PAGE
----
In this book I just published, “Unfinished Business,” I write about about thinking about your career as a portfolio of skills and experiences. This is so important for millennials today because they are going to have many different jobs and there is not one path at one corporation-there really isn’t. So what you have to do is look at who you want to be and look at all the skills and experiences that person has. So if you look at me you would say, I do a lot of public speaking (and by the way I was terrified of public speaking until my mid-thirties so it can be learned), I do writing, I’ve had management experience, I’ve had strategy experience, I’ve had fundraising experience, I’ve been in the public sector, I have been in the academic sector, I’ve been now in the civic sector. So you can make a matrix. Here are the skills down one side and here are the places you can get those skills. You might have a child and be working part time but be fundraising for a really important charity in your neighborhood, right? There are many ways to get those different skills but the point is to sort of figure it out that way and then just see what comes your way, because you’re not going to be able to plan it. We’re in the world of everything’s changing all the time and we have to be flexible and adaptable - we do, but we don’t have to be rudderless. You can think, I can take this job and I can learn how to write. I could take that job and I improve my public speaking, or I can learn how to write an op-ed, or learn how to put myself forward. So it’s a constant back-and-forth between the skills and experiences you know you need and what’s out there.

16. What superpower do you wish you had?
I think I’d be invisible. I think the older I get, the more I understand how often we misunderstand others’ intent or meaning because we see it through our own prism, this is well-known, but so often, that leads to problems that could be avoided. If you could put yourself invisibly when the person is talking to their friend, or themselves, and figure out what’s really going on, then you’d have the ability to mediate or broker. So I think if I had to have one that would make me most effective, it would be to be able to listen in or be part of situations without necessarily knowing I’m there. It would also be great to listen to what people say about me honestly, because the higher you get, people are not honest with you. That’s another thing as a leader; you must hire somebody who will tell you the truth, and you must tell them that you will not “shoot the messenger,” because otherwise, you do not get honest feedback, and everybody can be saying, “She’s doing this, that, and the other terribly,” but they’re not going to tell you.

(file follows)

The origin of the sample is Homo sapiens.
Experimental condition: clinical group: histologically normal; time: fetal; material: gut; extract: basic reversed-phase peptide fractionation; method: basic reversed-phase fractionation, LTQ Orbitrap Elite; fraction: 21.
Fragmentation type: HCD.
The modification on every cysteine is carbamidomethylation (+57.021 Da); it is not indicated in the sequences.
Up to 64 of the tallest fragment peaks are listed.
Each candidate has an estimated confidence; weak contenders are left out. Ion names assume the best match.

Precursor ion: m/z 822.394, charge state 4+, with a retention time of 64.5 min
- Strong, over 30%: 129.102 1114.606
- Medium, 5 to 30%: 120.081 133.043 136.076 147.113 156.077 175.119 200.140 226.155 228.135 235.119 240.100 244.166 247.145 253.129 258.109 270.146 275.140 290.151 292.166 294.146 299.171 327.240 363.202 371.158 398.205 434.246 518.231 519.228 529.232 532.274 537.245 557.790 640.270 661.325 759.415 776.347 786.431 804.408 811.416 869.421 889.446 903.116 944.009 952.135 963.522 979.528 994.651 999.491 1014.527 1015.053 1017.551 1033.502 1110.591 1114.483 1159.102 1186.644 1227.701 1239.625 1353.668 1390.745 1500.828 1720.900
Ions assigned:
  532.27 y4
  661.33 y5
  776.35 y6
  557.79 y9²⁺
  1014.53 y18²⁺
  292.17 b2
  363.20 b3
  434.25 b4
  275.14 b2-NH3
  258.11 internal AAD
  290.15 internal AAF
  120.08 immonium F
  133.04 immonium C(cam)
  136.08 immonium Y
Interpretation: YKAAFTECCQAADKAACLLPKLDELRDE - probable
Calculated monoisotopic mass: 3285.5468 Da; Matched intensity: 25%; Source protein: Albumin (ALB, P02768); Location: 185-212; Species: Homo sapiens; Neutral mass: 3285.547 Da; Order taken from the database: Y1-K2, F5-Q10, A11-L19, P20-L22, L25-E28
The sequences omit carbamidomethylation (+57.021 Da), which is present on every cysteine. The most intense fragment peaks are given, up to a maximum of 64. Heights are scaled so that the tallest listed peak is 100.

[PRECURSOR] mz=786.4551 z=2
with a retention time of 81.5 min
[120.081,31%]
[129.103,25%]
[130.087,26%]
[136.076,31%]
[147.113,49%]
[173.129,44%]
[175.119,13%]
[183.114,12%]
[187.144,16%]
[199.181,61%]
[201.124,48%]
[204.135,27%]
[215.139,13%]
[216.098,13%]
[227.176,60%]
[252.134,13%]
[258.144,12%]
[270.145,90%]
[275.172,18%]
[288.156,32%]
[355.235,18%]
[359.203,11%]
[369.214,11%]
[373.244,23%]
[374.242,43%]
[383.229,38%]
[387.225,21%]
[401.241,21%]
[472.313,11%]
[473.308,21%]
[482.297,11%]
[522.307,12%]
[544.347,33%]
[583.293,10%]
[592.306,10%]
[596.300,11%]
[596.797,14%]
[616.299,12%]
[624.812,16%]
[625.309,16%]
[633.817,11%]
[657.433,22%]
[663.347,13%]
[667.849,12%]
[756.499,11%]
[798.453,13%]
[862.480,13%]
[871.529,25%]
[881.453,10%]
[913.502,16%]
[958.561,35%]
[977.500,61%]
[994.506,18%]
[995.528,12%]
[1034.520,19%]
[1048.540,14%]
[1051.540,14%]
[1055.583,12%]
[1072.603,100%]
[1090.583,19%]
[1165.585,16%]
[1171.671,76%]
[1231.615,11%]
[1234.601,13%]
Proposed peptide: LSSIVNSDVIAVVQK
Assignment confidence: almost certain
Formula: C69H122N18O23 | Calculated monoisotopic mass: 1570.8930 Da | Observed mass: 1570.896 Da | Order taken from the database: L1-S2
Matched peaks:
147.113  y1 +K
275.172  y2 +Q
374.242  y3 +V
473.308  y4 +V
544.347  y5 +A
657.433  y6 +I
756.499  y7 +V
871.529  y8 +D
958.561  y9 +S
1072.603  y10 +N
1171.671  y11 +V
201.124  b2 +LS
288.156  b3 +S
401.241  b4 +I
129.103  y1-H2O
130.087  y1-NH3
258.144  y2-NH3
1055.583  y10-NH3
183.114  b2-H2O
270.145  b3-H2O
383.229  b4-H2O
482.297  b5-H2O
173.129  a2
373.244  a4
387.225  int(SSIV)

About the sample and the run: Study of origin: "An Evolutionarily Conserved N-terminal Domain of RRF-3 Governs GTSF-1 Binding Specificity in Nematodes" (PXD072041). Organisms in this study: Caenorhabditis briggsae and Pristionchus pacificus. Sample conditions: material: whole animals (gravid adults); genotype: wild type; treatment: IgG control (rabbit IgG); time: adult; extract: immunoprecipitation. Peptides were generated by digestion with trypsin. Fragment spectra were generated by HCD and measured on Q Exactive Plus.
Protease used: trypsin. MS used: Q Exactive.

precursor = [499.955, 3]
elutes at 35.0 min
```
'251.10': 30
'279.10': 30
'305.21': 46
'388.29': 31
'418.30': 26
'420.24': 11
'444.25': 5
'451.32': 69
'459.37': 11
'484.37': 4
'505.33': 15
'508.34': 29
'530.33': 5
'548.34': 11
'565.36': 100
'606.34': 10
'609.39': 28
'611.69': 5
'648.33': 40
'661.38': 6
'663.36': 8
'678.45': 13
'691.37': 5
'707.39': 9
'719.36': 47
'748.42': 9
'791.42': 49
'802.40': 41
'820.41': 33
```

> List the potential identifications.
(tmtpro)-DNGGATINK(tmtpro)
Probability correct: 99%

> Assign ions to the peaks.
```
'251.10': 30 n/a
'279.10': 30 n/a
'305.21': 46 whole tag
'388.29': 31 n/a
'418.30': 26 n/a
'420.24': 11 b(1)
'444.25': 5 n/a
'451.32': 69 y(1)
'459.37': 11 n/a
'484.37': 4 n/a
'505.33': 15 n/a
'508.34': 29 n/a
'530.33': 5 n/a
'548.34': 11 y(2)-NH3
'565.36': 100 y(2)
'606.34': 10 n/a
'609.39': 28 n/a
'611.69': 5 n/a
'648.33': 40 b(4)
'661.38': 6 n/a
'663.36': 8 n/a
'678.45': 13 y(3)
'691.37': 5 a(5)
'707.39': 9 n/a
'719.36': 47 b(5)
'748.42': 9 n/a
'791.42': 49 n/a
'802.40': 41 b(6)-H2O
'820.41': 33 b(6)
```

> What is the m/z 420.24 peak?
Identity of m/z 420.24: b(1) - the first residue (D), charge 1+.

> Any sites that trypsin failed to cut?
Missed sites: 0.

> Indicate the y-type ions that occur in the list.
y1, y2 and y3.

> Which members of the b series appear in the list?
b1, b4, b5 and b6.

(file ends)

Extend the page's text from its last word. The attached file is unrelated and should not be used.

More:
17. What advice would you give yourself when you were graduating?

I wish I’d had more confidence and courage then. I wish I’d known then that I could put myself in uncomfortable situations. So to give you an example, I stayed in school until I was 30. That has its advantages, but I did that in part because I was scared to do other things. In part I didn’t like the law firm, but I sort of wish now I’d taken two years off and gone and been in Washington or been somewhere else. I knew I was good at school, and I was scared that I wasn’t good at other things. From where I am now I look back and think, “Oh come on, of course you could have done that.” It wasn’t until my mid-thirties, you can tell my mid-thirties were a big time for me, that I developed this idea that, “If you’re scared, do it.” In 1980, I did not follow “If you’re scared, do it.” I stuck closer to things with which I was comfortable.

18. You’re a visionary. Is there any big idea you’re thinking about now that you’re excited to see to it’s completion?
I am writing a new book, and it’s a book that I planned to write the summer I wrote my article on women, work, and family. It’s on how we use Network Theory to develop a new set of foreign policy tools to essentially work in a people-centered foreign policy. Of course we have to work with States, but so many of the problems we face from climate change, to terrorism, to illiteracy and disease-they’re about people-and we don’t have any tools. So back to development; yes we have long-term tools, but we don’t know how to create a network that would make a country more resilient. We don’t know how to create a network that would allow us to counter a network or act effectively. We don’t know how to create a network that will scale up the work of 1000 NGOs in a way that has global impact. There’s a lot of theory about what network works for what purpose, we just don’t have it in foreign policy. So that’s the book I’m working on. This century, development and diplomacy have to go hand-in-hand, and we need a new set of tools.

19. Advice to people who want to write books?
Pre-commit yourself. Just like that thesis, I have never written anything that wasn’t on a deadline. Not ever, and I procrastinate fiercely. If you follow me on Twitter, and I’m tweeting, that should tell you that I’m actually trying to write something and I don’t want to write it, so I’m clicking on Twitter. Pre-commit, pre-commit. Get yourself a book contract, get yourself a co-author, do something that will force you.

20. Any final advice?

Take risks, absolutely. Take time. I was walking over here today and Princeton is so beautiful in the spring. Take the time to notice that, and take the time to notice the people who you don’t notice, the janitor, even somebody you’re passing on the street who’s asking for money. You don’t have to give them the money, but notice their humanity. And take care of the people you love. Obviously, take care.

This interview was conducted and condensed by Lisa Einstein '13